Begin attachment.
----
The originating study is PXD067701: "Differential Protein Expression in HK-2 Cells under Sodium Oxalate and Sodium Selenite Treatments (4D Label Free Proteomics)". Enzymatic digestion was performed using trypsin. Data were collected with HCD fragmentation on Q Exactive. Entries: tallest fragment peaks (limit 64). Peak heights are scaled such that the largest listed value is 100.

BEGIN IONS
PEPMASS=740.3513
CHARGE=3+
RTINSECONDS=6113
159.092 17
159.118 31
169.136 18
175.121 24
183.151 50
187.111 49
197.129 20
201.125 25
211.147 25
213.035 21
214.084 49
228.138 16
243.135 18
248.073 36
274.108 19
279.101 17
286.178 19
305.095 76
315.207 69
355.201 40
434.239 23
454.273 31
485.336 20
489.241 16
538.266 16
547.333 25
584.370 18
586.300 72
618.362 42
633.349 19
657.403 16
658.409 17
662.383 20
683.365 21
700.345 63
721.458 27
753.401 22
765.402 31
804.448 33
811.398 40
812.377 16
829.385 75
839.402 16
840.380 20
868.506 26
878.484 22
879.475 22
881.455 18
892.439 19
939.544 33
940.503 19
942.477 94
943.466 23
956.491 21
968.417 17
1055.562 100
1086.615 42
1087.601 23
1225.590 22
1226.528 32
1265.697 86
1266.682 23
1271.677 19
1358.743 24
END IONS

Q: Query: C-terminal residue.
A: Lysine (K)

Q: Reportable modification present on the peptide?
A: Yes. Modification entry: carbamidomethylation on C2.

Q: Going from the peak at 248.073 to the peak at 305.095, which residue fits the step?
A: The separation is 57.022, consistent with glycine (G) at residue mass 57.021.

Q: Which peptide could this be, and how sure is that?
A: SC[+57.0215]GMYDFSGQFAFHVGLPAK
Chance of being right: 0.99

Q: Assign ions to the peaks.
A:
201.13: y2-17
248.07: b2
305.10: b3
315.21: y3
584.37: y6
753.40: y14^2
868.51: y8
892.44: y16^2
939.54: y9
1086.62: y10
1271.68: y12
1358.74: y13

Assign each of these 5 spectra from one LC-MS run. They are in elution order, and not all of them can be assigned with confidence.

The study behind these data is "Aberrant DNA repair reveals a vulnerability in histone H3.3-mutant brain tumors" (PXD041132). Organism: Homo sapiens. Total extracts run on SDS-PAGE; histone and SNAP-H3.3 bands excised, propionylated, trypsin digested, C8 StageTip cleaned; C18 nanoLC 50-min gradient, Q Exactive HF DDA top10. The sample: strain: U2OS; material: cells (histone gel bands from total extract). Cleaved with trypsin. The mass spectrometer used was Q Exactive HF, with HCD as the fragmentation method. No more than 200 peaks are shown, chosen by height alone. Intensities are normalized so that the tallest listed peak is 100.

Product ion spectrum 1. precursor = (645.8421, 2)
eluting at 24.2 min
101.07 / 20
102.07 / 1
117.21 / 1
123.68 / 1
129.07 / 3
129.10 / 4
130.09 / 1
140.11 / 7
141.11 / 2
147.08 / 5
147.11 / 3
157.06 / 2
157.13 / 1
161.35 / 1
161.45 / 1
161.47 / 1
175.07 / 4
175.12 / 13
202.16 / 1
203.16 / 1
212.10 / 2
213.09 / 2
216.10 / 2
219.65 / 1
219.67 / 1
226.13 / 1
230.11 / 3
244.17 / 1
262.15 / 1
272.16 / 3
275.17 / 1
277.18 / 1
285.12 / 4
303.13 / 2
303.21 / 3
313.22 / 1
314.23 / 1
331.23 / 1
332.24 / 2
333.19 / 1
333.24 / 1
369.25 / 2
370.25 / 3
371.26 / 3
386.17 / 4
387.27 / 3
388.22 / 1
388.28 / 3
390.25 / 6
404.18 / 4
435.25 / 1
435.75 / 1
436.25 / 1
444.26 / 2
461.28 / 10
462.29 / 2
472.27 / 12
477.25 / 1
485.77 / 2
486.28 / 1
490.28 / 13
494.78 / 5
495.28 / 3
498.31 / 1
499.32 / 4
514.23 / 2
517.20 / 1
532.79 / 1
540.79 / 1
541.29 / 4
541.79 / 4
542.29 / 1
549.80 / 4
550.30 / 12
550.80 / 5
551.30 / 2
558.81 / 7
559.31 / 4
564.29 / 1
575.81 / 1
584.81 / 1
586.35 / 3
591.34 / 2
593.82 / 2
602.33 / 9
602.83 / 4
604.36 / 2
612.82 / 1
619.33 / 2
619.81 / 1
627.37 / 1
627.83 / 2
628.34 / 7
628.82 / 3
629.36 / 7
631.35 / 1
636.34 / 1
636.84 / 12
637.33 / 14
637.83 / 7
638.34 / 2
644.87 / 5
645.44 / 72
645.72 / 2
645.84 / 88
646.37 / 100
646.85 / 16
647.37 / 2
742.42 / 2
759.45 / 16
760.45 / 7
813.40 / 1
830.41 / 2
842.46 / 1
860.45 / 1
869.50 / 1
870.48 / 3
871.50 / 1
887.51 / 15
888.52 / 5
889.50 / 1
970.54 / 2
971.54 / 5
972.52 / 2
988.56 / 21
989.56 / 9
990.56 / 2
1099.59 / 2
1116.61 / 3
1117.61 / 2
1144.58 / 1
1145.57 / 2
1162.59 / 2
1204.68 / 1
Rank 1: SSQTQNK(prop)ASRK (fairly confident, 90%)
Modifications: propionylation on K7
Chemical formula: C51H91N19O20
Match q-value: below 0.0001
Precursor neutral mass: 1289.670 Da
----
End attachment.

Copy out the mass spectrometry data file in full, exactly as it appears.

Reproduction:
The originating study is PXD067701: "Differential Protein Expression in HK-2 Cells under Sodium Oxalate and Sodium Selenite Treatments (4D Label Free Proteomics)". Enzymatic digestion was performed using trypsin. Data were collected with HCD fragmentation on Q Exactive. Entries: tallest fragment peaks (limit 64). Peak heights are scaled such that the largest listed value is 100.

BEGIN IONS
PEPMASS=740.3513
CHARGE=3+
RTINSECONDS=6113
159.092 17
159.118 31
169.136 18
175.121 24
183.151 50
187.111 49
197.129 20
201.125 25
211.147 25
213.035 21
214.084 49
228.138 16
243.135 18
248.073 36
274.108 19
279.101 17
286.178 19
305.095 76
315.207 69
355.201 40
434.239 23
454.273 31
485.336 20
489.241 16
538.266 16
547.333 25
584.370 18
586.300 72
618.362 42
633.349 19
657.403 16
658.409 17
662.383 20
683.365 21
700.345 63
721.458 27
753.401 22
765.402 31
804.448 33
811.398 40
812.377 16
829.385 75
839.402 16
840.380 20
868.506 26
878.484 22
879.475 22
881.455 18
892.439 19
939.544 33
940.503 19
942.477 94
943.466 23
956.491 21
968.417 17
1055.562 100
1086.615 42
1087.601 23
1225.590 22
1226.528 32
1265.697 86
1266.682 23
1271.677 19
1358.743 24
END IONS

Q: Query: C-terminal residue.
A: Lysine (K)

Q: Reportable modification present on the peptide?
A: Yes. Modification entry: carbamidomethylation on C2.

Q: Going from the peak at 248.073 to the peak at 305.095, which residue fits the step?
A: The separation is 57.022, consistent with glycine (G) at residue mass 57.021.

Q: Which peptide could this be, and how sure is that?
A: SC[+57.0215]GMYDFSGQFAFHVGLPAK
Chance of being right: 0.99

Q: Assign ions to the peaks.
A:
201.13: y2-17
248.07: b2
305.10: b3
315.21: y3
584.37: y6
753.40: y14^2
868.51: y8
892.44: y16^2
939.54: y9
1086.62: y10
1271.68: y12
1358.74: y13

Assign each of these 5 spectra from one LC-MS run. They are in elution order, and not all of them can be assigned with confidence.

The study behind these data is "Aberrant DNA repair reveals a vulnerability in histone H3.3-mutant brain tumors" (PXD041132). Organism: Homo sapiens. Total extracts run on SDS-PAGE; histone and SNAP-H3.3 bands excised, propionylated, trypsin digested, C8 StageTip cleaned; C18 nanoLC 50-min gradient, Q Exactive HF DDA top10. The sample: strain: U2OS; material: cells (histone gel bands from total extract). Cleaved with trypsin. The mass spectrometer used was Q Exactive HF, with HCD as the fragmentation method. No more than 200 peaks are shown, chosen by height alone. Intensities are normalized so that the tallest listed peak is 100.

Product ion spectrum 1. precursor = (645.8421, 2)
eluting at 24.2 min
101.07 / 20
102.07 / 1
117.21 / 1
123.68 / 1
129.07 / 3
129.10 / 4
130.09 / 1
140.11 / 7
141.11 / 2
147.08 / 5
147.11 / 3
157.06 / 2
157.13 / 1
161.35 / 1
161.45 / 1
161.47 / 1
175.07 / 4
175.12 / 13
202.16 / 1
203.16 / 1
212.10 / 2
213.09 / 2
216.10 / 2
219.65 / 1
219.67 / 1
226.13 / 1
230.11 / 3
244.17 / 1
262.15 / 1
272.16 / 3
275.17 / 1
277.18 / 1
285.12 / 4
303.13 / 2
303.21 / 3
313.22 / 1
314.23 / 1
331.23 / 1
332.24 / 2
333.19 / 1
333.24 / 1
369.25 / 2
370.25 / 3
371.26 / 3
386.17 / 4
387.27 / 3
388.22 / 1
388.28 / 3
390.25 / 6
404.18 / 4
435.25 / 1
435.75 / 1
436.25 / 1
444.26 / 2
461.28 / 10
462.29 / 2
472.27 / 12
477.25 / 1
485.77 / 2
486.28 / 1
490.28 / 13
494.78 / 5
495.28 / 3
498.31 / 1
499.32 / 4
514.23 / 2
517.20 / 1
532.79 / 1
540.79 / 1
541.29 / 4
541.79 / 4
542.29 / 1
549.80 / 4
550.30 / 12
550.80 / 5
551.30 / 2
558.81 / 7
559.31 / 4
564.29 / 1
575.81 / 1
584.81 / 1
586.35 / 3
591.34 / 2
593.82 / 2
602.33 / 9
602.83 / 4
604.36 / 2
612.82 / 1
619.33 / 2
619.81 / 1
627.37 / 1
627.83 / 2
628.34 / 7
628.82 / 3
629.36 / 7
631.35 / 1
636.34 / 1
636.84 / 12
637.33 / 14
637.83 / 7
638.34 / 2
644.87 / 5
645.44 / 72
645.72 / 2
645.84 / 88
646.37 / 100
646.85 / 16
647.37 / 2
742.42 / 2
759.45 / 16
760.45 / 7
813.40 / 1
830.41 / 2
842.46 / 1
860.45 / 1
869.50 / 1
870.48 / 3
871.50 / 1
887.51 / 15
888.52 / 5
889.50 / 1
970.54 / 2
971.54 / 5
972.52 / 2
988.56 / 21
989.56 / 9
990.56 / 2
1099.59 / 2
1116.61 / 3
1117.61 / 2
1144.58 / 1
1145.57 / 2
1162.59 / 2
1204.68 / 1
Rank 1: SSQTQNK(prop)ASRK (fairly confident, 90%)
Modifications: propionylation on K7
Chemical formula: C51H91N19O20
Match q-value: below 0.0001
Precursor neutral mass: 1289.670 Da